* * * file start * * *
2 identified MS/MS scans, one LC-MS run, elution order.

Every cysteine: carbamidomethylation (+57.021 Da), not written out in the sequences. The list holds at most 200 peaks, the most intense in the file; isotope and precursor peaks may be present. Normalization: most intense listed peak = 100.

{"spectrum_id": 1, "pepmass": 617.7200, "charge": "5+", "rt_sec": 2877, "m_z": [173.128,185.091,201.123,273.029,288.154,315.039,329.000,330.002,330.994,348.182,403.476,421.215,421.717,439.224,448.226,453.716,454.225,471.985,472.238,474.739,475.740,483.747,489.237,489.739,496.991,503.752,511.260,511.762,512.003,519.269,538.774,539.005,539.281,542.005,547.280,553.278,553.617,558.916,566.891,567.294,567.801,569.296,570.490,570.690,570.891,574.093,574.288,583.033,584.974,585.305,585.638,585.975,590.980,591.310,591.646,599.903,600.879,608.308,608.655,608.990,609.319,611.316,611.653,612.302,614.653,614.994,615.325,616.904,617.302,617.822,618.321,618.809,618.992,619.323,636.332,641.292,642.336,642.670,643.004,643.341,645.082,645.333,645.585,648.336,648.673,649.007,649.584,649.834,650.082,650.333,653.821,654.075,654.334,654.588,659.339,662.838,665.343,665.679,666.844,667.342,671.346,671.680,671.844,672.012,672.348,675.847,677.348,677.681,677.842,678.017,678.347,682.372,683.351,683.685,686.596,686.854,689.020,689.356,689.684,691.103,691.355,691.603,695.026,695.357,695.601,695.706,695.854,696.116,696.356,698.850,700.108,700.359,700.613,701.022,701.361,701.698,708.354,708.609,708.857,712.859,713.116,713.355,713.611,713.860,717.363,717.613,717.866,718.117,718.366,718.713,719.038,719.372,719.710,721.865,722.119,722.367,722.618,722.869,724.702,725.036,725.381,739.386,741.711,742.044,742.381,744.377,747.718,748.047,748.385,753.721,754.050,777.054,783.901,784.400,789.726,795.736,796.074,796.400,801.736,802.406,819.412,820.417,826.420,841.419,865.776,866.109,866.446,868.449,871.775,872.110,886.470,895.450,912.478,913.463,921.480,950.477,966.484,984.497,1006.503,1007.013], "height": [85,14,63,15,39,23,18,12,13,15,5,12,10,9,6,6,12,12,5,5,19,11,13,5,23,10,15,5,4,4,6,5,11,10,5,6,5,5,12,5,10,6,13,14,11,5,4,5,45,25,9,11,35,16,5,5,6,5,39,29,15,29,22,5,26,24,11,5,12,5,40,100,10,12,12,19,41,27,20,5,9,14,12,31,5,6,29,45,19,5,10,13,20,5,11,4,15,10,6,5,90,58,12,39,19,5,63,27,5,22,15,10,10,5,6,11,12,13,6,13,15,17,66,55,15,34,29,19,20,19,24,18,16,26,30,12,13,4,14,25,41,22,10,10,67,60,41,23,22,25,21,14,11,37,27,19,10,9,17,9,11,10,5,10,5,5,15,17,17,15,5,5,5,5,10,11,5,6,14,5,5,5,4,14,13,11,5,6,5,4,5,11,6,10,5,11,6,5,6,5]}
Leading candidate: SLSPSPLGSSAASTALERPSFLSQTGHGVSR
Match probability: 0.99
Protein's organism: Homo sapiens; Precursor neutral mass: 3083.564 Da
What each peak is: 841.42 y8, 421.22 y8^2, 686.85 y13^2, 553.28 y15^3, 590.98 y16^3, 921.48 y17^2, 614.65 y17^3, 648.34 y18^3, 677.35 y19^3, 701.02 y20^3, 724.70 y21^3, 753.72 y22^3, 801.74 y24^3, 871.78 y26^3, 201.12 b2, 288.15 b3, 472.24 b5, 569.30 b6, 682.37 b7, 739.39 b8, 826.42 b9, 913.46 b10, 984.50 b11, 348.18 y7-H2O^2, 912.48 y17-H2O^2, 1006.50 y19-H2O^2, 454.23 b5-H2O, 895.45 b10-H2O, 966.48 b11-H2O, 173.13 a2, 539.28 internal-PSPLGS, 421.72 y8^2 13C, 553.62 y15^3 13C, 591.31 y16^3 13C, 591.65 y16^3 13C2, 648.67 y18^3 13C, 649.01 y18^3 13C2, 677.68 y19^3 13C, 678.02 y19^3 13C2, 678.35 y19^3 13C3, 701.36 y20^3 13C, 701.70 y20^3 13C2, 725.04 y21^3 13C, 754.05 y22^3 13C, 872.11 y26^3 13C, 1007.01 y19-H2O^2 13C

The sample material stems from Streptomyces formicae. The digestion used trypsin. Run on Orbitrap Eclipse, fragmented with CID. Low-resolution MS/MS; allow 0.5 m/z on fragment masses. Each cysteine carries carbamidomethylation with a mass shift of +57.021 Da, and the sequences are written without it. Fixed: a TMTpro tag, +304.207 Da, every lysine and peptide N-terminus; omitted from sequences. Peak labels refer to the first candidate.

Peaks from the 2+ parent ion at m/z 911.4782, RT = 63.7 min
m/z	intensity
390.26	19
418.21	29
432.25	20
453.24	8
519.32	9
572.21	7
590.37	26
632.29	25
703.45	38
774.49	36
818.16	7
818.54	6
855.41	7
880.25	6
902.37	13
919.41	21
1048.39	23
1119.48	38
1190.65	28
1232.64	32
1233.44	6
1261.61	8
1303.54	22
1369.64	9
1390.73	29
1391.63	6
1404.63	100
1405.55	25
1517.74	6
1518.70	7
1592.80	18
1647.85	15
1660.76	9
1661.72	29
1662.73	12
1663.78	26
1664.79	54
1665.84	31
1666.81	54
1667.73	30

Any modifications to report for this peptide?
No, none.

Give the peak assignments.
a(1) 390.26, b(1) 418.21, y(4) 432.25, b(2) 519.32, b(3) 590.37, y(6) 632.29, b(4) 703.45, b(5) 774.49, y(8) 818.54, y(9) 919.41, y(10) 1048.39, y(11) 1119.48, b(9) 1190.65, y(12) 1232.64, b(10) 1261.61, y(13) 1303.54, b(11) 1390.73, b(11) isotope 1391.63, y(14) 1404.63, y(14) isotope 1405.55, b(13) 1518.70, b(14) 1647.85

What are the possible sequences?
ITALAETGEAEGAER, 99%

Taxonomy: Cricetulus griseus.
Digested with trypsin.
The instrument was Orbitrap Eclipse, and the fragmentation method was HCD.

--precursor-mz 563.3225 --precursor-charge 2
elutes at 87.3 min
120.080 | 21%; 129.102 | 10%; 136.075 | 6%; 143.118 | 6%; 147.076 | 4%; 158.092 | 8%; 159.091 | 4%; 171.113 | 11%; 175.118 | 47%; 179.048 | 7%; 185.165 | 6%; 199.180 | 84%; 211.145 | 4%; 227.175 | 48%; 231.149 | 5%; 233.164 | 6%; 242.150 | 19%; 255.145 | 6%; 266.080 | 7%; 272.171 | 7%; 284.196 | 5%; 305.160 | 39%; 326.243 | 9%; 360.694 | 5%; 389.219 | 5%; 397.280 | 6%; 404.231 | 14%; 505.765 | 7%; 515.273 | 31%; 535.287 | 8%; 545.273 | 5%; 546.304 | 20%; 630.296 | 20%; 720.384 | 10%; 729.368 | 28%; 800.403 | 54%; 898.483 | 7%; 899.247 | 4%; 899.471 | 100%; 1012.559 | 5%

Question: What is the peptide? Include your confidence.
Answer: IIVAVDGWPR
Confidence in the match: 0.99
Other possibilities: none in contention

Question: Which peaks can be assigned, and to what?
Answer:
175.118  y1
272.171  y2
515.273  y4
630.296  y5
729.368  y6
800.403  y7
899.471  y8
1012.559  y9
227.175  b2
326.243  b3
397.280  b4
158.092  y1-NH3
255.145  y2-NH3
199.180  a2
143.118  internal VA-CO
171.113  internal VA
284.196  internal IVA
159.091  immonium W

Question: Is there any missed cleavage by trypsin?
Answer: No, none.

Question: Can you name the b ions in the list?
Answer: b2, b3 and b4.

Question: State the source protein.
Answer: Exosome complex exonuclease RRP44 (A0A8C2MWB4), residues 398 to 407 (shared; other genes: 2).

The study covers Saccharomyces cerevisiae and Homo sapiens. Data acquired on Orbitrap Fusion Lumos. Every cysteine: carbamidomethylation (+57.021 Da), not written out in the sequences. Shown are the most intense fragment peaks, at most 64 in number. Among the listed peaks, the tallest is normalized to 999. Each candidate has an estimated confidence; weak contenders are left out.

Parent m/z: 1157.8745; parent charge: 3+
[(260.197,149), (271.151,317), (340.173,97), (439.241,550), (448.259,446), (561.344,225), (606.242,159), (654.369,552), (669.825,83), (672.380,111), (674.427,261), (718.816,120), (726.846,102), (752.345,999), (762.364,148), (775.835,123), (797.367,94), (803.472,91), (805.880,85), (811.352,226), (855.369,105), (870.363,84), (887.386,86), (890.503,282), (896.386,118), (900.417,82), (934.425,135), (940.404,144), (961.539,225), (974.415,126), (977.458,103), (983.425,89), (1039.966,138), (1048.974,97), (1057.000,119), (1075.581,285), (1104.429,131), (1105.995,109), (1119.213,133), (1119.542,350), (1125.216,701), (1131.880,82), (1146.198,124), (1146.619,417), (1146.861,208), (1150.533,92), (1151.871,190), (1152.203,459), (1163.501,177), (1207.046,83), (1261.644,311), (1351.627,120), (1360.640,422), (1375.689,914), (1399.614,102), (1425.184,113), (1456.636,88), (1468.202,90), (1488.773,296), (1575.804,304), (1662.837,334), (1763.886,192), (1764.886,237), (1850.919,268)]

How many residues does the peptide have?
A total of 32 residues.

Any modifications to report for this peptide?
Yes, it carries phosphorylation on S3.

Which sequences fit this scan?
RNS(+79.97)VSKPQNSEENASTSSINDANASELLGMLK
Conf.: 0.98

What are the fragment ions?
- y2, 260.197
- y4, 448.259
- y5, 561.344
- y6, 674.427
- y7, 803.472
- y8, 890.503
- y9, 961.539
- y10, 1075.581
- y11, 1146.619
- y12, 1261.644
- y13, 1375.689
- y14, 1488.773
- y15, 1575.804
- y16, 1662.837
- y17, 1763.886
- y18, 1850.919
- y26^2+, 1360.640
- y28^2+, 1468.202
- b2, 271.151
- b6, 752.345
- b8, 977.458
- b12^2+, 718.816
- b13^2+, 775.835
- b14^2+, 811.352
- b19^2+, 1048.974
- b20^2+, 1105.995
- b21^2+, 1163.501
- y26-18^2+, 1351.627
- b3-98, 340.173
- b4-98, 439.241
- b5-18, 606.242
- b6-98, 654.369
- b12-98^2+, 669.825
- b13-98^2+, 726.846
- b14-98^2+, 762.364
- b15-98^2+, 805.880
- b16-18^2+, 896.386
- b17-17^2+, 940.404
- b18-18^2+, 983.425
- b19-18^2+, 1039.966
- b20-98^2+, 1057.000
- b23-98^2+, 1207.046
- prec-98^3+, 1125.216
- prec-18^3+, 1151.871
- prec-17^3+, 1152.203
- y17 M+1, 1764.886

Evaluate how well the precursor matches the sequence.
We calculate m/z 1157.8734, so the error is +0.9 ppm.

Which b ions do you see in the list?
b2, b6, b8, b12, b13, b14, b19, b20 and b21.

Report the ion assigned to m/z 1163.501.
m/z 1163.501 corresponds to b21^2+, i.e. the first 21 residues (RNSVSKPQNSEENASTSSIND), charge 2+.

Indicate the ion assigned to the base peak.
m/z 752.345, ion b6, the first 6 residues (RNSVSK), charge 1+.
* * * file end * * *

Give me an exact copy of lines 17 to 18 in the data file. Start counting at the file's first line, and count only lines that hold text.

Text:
590.37	26
632.29	25